One of our customers reported strange problem with MySQL having extremely poor performance when sync-binlog=1 is enabled, even though the system with RAID and BBU were expected to have much better performance.
The problem could be repeated with SysBench as follows:
./sysbench --num-threads=2 --test=oltp --oltp-test-mode=complex --oltp-table-size=100000 --oltp-distinct-ranges=0 --oltp-order-ranges=0 --oltp-sum-ranges=0 --oltp-simple-ranges=0 --oltp-point-selects=0 --oltp-range-size=0 --mysql-table-engine=innodb --mysql-user=root --max-requests=0 --max-time=60 --mysql-db=test run
On Dell R900 with CentOS 5.2 and ext3 filesystem we get 1060 transactions/sec with single thread and sync_binlog=1 while with 2 threads it drops to 610 transactions/sec Because of synchronous serialized writes to binlog we’re not expecting significant improvements in transaction rate (as the load is binlog fsync bound) but we surely do not expect it to drop ether.
To ensure this is not RAID controller related we repeated the run on the in memory block device and got very similar results – 2350 transactions/sec with 2 threads with sync-binlog=0 and just 750 transactions/sec with sync-binlog=1
We tried running data=writeback and data=journal just to make sure but results were basically the same.
Using XFS instead of EXT3 gives expected results – we get 2350 transactions/sec with sync_binlog=1 and 2550 transactions/sec with sync-binlog=0 which is about 10% overhead.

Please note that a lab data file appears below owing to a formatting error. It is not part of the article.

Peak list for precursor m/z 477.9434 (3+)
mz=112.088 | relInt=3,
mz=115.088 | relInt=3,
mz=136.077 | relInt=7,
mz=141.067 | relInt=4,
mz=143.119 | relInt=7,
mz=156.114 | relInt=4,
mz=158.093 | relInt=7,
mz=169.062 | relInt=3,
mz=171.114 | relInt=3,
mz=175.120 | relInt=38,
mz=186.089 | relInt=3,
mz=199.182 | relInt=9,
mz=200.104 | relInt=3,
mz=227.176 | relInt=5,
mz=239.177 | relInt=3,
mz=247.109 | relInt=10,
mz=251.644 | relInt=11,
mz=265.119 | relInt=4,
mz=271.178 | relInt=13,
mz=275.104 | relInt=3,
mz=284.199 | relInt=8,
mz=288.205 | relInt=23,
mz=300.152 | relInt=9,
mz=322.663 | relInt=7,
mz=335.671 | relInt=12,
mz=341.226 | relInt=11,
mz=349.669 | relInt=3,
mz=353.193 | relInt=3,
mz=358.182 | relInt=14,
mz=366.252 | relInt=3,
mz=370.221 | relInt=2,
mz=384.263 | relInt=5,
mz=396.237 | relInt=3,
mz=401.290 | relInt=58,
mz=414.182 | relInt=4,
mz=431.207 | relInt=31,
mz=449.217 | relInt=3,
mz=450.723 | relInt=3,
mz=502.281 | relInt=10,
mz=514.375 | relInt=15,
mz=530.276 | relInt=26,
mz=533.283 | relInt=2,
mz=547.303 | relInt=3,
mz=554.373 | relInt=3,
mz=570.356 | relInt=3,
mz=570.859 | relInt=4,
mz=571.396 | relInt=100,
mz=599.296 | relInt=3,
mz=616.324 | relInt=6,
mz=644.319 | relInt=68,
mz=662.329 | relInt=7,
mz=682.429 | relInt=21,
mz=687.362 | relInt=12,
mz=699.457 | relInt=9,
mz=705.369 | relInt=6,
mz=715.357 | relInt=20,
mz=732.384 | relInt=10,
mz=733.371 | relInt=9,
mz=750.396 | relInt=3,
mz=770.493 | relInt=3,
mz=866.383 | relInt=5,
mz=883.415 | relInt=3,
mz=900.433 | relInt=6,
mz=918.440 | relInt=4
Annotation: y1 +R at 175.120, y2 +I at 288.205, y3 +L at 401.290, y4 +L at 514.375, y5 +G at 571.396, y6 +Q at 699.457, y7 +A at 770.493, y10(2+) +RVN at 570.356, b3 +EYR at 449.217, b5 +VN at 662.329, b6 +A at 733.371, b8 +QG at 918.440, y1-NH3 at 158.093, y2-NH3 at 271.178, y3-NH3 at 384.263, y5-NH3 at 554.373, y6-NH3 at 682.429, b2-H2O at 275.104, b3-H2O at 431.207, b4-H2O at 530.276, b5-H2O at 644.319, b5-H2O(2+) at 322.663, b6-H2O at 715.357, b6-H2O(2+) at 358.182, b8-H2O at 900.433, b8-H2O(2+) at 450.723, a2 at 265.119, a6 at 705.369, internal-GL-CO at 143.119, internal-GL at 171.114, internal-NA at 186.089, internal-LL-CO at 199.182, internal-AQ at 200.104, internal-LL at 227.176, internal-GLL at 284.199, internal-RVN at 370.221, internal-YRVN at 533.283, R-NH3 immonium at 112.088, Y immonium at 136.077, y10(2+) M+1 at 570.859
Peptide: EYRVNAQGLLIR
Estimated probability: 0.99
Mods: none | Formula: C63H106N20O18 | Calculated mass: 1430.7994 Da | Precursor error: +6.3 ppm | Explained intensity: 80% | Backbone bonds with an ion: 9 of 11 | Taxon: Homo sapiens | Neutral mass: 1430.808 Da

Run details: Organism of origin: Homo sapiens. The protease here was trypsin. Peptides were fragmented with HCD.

EXT2 filesystem also behaves similar to XFS so it seems to be EXT3 specific performance issue. We do not know if it is CentOS/RHEL specific and if it is fixed in the recent kernels. If somebody can run the same test with different kernels it would be interesting to know results.
You also may wonder how could this problem be unnoticed for a while ? First it only applies to the binary log. Innodb transactional log does not have the same problem on EXT3. I expect this is because Innodb log is pre-allocated so there is not need to modify meta data with each write while binary log is written as growing file. Another possible reason is small sizes of writes which are being fsync’ed with binary log. Though these are just my speculations – we did not investigate it in details.
Another reason is – it only happens with high transaction commit rate. If you’re just running couple of hundreds of durable commits a second you may not notice this problem.
Third – sync-binlog=1 is an option great for safety but it is surely not the most commonly used one. The web applications which often have highest transaction rates typically do not have so strong durability requirements to run this option.
As the call for action – I would surely like someone to see if EXT3 can be fixed in this regard as it is by far the most common file system for Linux. It is also worth to investigate if something can be done on MySQL side – may be opening binlog with O_DSYNC flag if sync_binlog=1 instead of using fsync will help ? Or may be binlog pre-allocation would be good solution.